We Are All Playing Our Assigned Roles Properly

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Mark Halperin today:

There has been barely a squawk from any significant and/or loud Democratic voice over Harry Reid’s tax accusations or the new Obama super PAC ad. And yet when Romney spokesperson Andrea Saul makes some stray, random remark about health care, Rush Limbaugh, Ann Coulter, and Erick Erickson go code red in their criticism of Romney and his campaign.

As a snapshot of a key metric — control over their extended teams and keeping people in line — Chicago seems to have a big advantage on this one.

I think Halperin misses the boat here. On both sides, the base will flip out if they feel their candidate is being too meek or too moderate. Likewise, they’ll cheer (sometimes publicly, sometimes privately) if their candidate bludgeons the other guy harder or throws out some policy red meat.

Obama bludgeoned the other guy harder, so lefties cheered in private and mostly left him alone in public. Romney seemingly moved a bit toward the center, so righties flipped out. These are two entirely different things, and both sides reacted according to script. It says nothing one way or the other about how well the campaigns are keeping their supporters in line.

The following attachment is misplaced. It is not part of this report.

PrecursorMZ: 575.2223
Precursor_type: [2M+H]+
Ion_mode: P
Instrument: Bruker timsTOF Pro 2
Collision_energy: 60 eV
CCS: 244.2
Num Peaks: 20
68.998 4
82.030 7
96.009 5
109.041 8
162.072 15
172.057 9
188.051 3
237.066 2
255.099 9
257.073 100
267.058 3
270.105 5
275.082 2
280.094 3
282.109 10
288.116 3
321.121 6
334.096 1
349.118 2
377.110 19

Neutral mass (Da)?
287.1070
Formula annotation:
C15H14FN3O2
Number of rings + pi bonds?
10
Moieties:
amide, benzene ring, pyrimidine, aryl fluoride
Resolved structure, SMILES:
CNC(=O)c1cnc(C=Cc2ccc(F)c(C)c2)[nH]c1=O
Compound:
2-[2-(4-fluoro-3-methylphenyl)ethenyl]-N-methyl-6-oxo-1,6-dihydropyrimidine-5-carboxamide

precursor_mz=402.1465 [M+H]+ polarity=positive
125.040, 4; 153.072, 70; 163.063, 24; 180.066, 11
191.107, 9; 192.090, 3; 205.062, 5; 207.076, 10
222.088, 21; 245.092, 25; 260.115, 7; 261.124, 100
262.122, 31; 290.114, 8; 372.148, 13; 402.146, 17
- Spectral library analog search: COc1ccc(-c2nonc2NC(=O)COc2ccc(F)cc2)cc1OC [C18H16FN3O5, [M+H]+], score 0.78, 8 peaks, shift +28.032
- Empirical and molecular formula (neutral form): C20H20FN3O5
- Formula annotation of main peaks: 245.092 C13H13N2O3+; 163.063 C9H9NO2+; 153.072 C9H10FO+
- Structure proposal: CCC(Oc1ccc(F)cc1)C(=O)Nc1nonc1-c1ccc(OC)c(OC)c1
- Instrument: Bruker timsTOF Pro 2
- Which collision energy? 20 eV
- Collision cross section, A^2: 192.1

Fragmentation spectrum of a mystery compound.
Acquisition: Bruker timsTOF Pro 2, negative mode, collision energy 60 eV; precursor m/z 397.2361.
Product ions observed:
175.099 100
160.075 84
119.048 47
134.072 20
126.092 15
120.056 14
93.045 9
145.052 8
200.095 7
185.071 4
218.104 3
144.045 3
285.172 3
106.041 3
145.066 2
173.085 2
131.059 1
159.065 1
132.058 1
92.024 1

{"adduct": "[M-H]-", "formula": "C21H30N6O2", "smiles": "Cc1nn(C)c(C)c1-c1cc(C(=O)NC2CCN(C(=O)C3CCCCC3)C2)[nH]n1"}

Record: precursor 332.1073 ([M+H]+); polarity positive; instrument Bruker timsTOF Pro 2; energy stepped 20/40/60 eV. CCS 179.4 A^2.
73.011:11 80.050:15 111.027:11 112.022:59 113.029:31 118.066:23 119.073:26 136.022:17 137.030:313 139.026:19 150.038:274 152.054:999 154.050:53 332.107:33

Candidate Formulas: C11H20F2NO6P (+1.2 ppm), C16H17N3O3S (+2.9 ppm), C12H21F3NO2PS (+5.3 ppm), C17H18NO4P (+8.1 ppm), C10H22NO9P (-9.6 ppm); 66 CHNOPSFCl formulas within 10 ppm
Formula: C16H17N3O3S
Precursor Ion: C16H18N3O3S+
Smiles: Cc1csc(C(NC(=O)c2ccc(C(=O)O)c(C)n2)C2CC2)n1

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THE BIG PICTURE

You expect the big picture, and it's our job at Mother Jones to give it to you. And right now, so many of the troubles we face are the making not of a virus, but of the quest for profit, political or economic (and not just from the man in the White House who could have offered leadership and comfort but instead gave us bleach).

In "News Is Just Like Waste Management," we unpack what the coronavirus crisis has meant for journalism, including Mother Jones’, and how we can rise to the challenge. If you're able to, this is a critical moment to support our nonprofit journalism with a donation: We've scoured our budget and made the cuts we can without impairing our mission, and we hope to raise $400,000 from our community of online readers to help keep our big reporting projects going because this extraordinary pandemic-plus-election year is no time to pull back.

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